Hold the front page. The press normally reports the news. Yesterday it made it.
The launch of The National defies all accepted wisdom. The newspaper industry is supposed to be on its knees. Who launches a newspaper in this day and age?
The chances of success are about as remote as landing a spacecraft on a comet.
Yet here it is, in all its glory. Decked out in patriotic blue and white, The National – with its witty masthead – looks as if it has been around for ages.
Newspaper launches are often the result of years of careful planning, and even then they can falter. What is remarkable about The National is how assured it is. It is clear about its news values, and confident about its voice.
Much of that must be down to its pedigree. With a campaigning style and poster front page, The National is very much a sibling of the Sunday Herald (unsurprisingly the two papers share their editor).
Those who suspected it would be peopled by articles promoting an inward-looking ‘Little Scotland’ will have been confounded. It takes a global view, and makes it clear that it is not party political in allegiance.
That’s a wise course to take. Not all yes voters were SNP; and, if it gets the chance to grow and develop as a paper, it will have a role in calling Nicola Sturgeon’s new government to account. At times, The Nat will have to become the gnat.
The independence campaign constantly challenged accepted wisdom. And it revealed a gap in the media landscape.
The campaign proved people are not bored by politics: they care. It proved that voter apathy is not an incurable disease – the turnout was astounding. It proved that you can lose the vote and win an election. The momentum now is with the losers, who exceeded all expectations, rather than the victors.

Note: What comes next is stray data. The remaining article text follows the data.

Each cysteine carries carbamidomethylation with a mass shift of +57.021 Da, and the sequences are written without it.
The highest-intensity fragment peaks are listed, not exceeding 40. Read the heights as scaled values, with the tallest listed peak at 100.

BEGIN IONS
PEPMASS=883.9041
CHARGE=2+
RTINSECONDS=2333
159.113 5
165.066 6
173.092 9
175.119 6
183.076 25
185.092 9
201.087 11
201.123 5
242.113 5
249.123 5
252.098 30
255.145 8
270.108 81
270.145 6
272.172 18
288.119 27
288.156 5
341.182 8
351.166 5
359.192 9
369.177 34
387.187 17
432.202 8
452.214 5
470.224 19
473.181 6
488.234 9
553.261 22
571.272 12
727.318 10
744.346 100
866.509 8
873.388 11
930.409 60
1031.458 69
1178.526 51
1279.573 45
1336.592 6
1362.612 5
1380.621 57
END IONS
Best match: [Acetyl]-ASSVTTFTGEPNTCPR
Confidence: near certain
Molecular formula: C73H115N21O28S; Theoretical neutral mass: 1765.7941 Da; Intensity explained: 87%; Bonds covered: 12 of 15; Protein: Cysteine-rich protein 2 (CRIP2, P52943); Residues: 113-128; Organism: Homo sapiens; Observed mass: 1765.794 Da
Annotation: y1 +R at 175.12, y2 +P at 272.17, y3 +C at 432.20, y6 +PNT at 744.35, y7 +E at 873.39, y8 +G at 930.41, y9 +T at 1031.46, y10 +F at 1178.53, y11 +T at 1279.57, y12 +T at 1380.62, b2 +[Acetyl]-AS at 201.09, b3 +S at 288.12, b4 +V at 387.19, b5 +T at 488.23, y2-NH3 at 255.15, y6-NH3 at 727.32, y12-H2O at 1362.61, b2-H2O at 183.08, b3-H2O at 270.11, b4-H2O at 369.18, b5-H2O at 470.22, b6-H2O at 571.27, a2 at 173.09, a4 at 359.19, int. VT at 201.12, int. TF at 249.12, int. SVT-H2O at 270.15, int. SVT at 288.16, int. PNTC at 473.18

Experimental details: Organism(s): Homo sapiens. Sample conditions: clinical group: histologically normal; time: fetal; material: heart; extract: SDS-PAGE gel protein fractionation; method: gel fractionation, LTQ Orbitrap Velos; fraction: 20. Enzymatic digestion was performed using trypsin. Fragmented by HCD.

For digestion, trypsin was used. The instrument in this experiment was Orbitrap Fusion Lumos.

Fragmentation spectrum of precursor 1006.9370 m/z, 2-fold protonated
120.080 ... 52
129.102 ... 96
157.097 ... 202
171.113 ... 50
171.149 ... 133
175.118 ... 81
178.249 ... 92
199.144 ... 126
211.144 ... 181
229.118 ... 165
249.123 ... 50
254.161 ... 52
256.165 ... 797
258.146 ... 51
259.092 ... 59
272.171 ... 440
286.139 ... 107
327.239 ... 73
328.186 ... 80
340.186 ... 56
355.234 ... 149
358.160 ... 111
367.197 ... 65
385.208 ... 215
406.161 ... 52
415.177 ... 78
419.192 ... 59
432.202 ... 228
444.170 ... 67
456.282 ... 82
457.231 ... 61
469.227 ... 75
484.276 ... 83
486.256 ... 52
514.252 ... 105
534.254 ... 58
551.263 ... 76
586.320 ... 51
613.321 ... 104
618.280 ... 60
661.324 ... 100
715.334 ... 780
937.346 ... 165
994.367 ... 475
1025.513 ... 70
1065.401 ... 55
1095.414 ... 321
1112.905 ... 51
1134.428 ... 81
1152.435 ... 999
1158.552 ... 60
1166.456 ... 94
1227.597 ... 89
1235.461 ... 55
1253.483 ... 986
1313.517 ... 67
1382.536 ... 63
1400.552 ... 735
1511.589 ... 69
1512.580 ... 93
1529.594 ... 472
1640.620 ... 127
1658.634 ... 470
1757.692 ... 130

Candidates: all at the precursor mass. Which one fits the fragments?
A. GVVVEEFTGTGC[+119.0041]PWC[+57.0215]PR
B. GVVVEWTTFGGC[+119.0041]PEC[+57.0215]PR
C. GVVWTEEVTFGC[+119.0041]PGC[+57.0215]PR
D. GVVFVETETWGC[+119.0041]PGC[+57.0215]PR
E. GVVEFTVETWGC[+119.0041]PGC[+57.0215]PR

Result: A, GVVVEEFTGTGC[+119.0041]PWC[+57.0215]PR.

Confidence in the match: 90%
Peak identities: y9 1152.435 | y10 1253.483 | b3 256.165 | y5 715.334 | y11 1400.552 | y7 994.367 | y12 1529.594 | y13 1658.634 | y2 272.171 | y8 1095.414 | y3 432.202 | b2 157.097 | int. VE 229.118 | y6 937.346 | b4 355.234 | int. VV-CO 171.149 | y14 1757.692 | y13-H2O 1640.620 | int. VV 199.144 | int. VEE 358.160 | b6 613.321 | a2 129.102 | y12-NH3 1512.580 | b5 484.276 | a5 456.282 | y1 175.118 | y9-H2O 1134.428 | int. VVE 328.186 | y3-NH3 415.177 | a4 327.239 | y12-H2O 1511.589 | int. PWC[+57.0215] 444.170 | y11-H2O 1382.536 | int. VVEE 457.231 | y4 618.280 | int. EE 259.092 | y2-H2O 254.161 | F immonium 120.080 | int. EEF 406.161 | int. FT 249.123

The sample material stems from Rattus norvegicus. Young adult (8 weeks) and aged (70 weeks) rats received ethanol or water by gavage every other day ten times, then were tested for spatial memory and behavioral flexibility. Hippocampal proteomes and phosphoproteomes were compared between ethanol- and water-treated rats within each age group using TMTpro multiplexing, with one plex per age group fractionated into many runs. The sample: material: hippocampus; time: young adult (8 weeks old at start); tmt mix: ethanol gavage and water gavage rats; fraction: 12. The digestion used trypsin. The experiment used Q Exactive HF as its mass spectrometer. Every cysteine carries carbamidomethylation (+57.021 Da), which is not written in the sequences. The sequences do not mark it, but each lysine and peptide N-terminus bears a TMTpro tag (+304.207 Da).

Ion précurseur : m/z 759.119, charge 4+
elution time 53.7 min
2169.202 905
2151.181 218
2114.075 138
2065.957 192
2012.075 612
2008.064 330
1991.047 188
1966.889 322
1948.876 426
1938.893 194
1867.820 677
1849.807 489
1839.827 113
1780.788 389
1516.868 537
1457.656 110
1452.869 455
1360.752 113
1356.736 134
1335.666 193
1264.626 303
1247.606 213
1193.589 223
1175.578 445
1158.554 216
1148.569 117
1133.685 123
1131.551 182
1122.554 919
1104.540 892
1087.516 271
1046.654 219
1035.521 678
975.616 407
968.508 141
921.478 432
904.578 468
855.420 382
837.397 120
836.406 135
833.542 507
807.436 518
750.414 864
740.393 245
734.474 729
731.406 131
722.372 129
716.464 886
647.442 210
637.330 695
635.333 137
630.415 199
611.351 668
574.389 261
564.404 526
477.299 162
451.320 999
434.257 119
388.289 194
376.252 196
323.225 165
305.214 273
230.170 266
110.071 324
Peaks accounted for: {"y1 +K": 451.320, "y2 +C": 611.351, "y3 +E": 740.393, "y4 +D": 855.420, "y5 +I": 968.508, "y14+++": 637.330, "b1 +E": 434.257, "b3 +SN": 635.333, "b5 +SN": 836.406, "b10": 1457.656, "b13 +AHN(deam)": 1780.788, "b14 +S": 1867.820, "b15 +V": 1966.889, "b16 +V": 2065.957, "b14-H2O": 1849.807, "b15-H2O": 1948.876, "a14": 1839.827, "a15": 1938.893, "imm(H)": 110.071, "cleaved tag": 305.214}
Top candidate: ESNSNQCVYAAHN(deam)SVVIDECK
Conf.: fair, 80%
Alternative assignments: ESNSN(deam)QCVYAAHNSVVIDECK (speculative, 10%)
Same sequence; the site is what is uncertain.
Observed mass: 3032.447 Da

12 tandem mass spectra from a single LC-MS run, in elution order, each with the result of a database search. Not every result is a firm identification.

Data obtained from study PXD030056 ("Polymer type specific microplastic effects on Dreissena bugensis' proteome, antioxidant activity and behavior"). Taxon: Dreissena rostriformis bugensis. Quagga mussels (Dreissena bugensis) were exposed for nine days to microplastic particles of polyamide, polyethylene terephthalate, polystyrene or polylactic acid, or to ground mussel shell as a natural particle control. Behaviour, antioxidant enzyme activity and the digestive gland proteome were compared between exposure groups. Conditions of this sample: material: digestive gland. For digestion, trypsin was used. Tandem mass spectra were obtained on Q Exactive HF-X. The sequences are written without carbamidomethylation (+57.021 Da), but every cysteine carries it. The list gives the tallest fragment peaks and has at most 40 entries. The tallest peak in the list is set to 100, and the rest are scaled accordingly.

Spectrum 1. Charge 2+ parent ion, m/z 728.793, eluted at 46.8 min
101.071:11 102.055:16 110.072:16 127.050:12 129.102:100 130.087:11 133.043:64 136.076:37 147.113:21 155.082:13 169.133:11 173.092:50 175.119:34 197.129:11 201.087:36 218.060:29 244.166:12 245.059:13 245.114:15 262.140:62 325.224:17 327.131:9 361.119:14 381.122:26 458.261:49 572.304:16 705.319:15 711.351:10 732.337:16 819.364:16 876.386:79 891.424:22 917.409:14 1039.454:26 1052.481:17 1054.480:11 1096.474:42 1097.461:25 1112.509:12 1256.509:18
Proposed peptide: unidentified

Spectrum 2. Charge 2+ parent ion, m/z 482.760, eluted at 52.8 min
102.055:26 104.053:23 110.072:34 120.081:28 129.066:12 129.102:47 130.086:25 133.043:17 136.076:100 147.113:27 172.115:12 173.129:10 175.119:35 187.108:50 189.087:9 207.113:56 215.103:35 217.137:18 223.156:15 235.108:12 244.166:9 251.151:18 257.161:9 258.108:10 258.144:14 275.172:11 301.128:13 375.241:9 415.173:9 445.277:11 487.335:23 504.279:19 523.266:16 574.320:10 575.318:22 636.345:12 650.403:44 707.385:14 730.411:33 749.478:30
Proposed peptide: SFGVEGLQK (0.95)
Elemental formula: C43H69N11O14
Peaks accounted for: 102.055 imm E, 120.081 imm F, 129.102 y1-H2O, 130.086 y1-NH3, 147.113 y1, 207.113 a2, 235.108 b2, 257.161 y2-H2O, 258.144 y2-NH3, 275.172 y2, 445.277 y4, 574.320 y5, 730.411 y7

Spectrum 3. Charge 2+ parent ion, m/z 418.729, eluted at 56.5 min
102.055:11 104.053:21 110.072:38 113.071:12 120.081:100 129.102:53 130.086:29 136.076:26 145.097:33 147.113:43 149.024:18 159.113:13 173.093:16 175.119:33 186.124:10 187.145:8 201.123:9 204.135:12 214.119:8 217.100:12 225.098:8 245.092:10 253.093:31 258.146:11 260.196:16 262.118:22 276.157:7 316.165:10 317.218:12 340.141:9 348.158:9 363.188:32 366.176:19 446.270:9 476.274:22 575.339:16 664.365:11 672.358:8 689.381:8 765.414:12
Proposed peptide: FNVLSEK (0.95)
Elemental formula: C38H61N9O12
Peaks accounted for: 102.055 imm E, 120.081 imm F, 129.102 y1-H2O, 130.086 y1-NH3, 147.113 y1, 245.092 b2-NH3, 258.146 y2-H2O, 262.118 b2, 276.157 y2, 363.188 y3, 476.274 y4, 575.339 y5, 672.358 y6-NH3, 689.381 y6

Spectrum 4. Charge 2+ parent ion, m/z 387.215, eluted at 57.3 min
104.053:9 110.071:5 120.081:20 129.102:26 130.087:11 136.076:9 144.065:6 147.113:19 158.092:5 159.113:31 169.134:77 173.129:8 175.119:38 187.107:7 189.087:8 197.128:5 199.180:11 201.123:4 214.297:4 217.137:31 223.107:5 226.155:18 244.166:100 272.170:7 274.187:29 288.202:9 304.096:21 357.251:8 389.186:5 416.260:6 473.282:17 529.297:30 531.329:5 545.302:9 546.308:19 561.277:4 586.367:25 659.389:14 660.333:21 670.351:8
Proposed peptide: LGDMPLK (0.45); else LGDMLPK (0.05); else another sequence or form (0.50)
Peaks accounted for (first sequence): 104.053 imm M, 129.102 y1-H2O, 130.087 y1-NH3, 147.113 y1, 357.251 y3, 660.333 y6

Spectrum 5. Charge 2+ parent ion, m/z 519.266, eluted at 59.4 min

The National is the result of that momentum. “The newspaper that supports an independent Scotland” helps heal one of the most striking deficits in Scottish public life.
In a nation where almost half the population supports independence, the press is overwhelmingly unionist. That’s not a healthy situation. Journalists are the first to recognise that, and they will welcome the arrival of a new kid on the block (even if the added competition worries them).
For all the gripes about the BBC, the media had a good referendum. The debate was fairly handled in the press, and on screen. But those who support independence have a right to see their views validated by the editorial policy of some of the papers they read.
The challenge for The National will be sustain its sureness of touch on days when it is reporting the news, not making it.
The daily grind can be debilitating – particularly on those lacklustre days when nothing exciting seems to happen. It will also need to find a voice that speaks to those beyond the Glasgow-Edinburgh axis. Readers outside cities abhor metropolitan elites.
When news of The National’s pilot launch first broke, some may have suspected its readership would be confined to the ‘yes’ voters alone. The paper – fleet of foot – has a much wider appeal than that.
For the rest of the press – including its sister paper The Herald – The National represents increased competition. But that’s good for readers and it is good for newspapers.
In its first editorial, The National stated its commitment to “passionate and committed” journalism. It deserves a chance to prove it can live up to that ambition.